The immediate aims are to
- understand existing research into Information Avoidance, especially where it touches on healthcare
- do original research into Information Avoidance by diabetics
- report the research in an academic paper
- report on practical aspects of the findings to diabetes doctors
Further aims include
- starting a research programme into Information Avoidance in long-term medical conditions where patients mange their own healthcare
- building collaboration with Åbo Akademi, Finland, because Finland also has a large incidence of diabetes (Hakkarainen et al., 2017)
- making a contribution to academic theory by bringing passive/hidden/avoidance behaviour into research that most often focuses on active information-seeking (Sairanen & Savolainen, 2010).
- finding ways to reduce Information Avoidance in healthcare.
The researchers want to help reduce the human and financial costs of diabetes. For example, over 3 million people in the UK currently live with diabetes (International Diabetes Foundation, 2017). Diabetes currently costs around 10% of UK total health spending – around £10 billion (Inernational Diabetes Foundation, 2017). A lot of this money is spent on treating complications (Hex, Bartlett, Wright, Taylor, & Varley, 2012). These can include heart disease, nerve damage, amputation, and blindness (International Diabetes Foundation, n.d.).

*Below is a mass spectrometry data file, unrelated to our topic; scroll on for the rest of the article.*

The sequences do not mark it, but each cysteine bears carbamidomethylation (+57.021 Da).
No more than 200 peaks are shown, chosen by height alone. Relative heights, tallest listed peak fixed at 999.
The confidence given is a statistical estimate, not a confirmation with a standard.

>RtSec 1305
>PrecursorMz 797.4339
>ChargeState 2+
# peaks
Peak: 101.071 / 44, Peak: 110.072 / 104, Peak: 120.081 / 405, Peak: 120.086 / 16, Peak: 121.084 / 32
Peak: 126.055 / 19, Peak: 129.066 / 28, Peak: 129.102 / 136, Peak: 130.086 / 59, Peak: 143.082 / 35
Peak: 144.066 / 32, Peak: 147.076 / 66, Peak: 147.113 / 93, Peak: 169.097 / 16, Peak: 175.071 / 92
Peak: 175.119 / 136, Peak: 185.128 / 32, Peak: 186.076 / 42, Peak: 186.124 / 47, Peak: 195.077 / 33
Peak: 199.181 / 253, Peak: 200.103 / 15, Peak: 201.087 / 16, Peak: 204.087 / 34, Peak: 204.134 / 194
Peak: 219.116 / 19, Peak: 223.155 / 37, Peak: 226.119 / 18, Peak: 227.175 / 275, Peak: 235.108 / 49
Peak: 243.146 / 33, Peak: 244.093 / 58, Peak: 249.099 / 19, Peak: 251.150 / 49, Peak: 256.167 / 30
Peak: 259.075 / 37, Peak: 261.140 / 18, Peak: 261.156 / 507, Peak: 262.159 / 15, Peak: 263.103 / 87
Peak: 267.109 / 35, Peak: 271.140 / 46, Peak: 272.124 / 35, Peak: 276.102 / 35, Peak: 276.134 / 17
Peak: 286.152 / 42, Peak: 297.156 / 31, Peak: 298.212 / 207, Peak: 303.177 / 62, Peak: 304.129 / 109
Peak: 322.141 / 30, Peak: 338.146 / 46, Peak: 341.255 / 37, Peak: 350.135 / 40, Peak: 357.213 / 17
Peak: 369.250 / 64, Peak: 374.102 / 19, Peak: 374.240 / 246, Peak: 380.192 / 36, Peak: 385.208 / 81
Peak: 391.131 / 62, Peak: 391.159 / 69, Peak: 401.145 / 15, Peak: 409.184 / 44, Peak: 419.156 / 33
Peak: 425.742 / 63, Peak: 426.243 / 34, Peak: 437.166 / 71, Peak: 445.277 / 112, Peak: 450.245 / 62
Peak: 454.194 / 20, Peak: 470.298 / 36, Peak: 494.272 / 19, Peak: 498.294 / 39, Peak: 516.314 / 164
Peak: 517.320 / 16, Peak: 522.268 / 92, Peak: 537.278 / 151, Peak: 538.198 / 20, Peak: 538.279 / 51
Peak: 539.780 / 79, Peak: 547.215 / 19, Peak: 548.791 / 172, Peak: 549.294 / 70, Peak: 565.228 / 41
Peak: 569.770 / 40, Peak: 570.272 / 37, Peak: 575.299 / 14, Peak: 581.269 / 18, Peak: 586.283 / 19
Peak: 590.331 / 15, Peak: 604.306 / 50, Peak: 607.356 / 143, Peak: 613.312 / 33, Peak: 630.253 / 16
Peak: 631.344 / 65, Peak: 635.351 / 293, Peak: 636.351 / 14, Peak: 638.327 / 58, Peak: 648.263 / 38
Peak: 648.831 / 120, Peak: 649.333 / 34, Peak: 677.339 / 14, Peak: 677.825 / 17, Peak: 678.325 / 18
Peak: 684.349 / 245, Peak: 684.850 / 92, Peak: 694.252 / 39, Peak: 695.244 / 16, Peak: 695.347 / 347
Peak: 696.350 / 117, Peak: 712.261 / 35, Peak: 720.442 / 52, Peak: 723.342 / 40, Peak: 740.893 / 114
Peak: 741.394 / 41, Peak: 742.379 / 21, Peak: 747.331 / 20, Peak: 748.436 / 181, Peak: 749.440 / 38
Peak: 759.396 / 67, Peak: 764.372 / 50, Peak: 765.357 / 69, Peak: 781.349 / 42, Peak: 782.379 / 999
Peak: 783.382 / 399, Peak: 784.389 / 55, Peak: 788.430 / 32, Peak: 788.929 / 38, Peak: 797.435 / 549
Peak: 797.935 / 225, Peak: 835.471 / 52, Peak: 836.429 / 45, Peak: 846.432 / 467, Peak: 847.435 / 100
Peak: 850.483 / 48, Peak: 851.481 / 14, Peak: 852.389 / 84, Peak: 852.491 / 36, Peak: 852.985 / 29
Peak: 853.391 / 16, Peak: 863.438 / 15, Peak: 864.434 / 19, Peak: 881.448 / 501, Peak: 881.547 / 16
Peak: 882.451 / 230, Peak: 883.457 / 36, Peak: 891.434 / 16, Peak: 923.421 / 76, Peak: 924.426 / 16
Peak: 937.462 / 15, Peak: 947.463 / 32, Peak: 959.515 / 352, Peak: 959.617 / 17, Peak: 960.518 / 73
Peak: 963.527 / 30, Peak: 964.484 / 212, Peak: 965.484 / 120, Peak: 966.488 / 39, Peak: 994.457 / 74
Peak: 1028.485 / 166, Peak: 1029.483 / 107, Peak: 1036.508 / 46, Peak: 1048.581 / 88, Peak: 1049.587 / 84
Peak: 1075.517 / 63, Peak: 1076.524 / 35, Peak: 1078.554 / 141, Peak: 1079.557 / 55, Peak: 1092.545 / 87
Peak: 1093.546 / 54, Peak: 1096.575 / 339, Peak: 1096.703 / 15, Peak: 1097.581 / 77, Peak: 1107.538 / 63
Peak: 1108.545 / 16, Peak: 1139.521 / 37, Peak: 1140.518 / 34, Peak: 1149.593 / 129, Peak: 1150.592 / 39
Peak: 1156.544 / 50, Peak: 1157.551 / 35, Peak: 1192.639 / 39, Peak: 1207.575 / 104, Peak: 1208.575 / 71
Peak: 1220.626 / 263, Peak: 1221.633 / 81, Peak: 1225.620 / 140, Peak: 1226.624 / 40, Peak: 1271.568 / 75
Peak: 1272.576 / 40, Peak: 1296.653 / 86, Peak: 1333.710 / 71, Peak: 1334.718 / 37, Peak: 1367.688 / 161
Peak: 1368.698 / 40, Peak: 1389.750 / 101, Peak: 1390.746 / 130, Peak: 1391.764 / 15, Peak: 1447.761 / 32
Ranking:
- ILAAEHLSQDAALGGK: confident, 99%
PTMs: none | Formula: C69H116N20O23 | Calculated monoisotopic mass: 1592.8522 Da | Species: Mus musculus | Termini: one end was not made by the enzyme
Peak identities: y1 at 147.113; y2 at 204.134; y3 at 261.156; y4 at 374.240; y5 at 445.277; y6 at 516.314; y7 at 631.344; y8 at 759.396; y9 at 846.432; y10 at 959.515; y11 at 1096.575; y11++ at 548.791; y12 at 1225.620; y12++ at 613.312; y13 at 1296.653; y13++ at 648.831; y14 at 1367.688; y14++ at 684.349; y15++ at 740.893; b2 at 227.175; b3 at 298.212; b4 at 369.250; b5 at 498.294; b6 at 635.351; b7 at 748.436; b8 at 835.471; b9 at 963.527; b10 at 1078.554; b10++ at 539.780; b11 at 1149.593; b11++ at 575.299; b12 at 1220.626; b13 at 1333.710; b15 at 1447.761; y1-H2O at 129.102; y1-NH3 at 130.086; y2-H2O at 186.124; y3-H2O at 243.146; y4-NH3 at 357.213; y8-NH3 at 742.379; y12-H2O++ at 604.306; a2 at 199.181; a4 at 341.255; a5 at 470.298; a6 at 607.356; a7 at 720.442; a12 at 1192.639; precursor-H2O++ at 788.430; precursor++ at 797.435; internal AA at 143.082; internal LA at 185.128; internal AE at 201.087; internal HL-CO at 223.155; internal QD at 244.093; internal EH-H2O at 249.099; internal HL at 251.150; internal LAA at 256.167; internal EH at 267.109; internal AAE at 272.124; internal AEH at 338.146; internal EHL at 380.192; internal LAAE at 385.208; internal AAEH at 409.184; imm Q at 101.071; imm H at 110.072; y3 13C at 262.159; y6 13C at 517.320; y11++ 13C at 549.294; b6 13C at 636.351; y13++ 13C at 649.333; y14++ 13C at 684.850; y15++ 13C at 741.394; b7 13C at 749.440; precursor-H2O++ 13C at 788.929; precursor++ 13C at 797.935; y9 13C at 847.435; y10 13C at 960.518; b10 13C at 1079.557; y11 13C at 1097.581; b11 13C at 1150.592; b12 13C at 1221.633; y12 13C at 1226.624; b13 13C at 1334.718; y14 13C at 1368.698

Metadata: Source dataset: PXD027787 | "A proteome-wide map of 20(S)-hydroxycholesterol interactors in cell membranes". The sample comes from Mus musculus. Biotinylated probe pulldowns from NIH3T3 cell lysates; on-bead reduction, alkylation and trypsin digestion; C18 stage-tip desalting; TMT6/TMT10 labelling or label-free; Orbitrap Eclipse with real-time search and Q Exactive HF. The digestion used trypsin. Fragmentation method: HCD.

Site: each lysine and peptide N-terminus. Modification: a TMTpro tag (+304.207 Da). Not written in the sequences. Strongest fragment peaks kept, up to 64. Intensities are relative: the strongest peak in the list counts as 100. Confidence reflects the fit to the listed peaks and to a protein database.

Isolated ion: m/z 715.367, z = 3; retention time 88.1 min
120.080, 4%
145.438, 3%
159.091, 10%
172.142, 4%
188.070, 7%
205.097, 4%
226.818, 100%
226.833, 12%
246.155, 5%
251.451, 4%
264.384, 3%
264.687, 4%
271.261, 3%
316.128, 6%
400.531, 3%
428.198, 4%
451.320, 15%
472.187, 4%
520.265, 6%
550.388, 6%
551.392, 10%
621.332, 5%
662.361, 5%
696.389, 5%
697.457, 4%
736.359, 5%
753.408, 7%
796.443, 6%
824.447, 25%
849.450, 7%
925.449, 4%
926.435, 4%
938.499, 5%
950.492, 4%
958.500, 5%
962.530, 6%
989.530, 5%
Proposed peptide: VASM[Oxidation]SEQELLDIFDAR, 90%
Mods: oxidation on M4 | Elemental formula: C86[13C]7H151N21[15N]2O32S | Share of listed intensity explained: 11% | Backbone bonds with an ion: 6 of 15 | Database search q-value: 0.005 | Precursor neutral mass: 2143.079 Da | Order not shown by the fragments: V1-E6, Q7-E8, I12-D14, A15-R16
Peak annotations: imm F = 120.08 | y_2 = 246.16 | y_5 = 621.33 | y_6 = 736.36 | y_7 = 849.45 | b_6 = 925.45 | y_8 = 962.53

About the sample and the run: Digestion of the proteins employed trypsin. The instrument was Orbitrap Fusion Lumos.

Despite the potentially severe effects of diabetes, and despite major spending on helping patients manage their conditions, it is not known why some people do not take advantage of the information provided.
This research will also build on work by the Centre for Social Informatics (CSI) within the Edinburgh Napier University’s School of Computing, and contribute to realising the University’s values and research-themes such as Information Society and Wellbeing.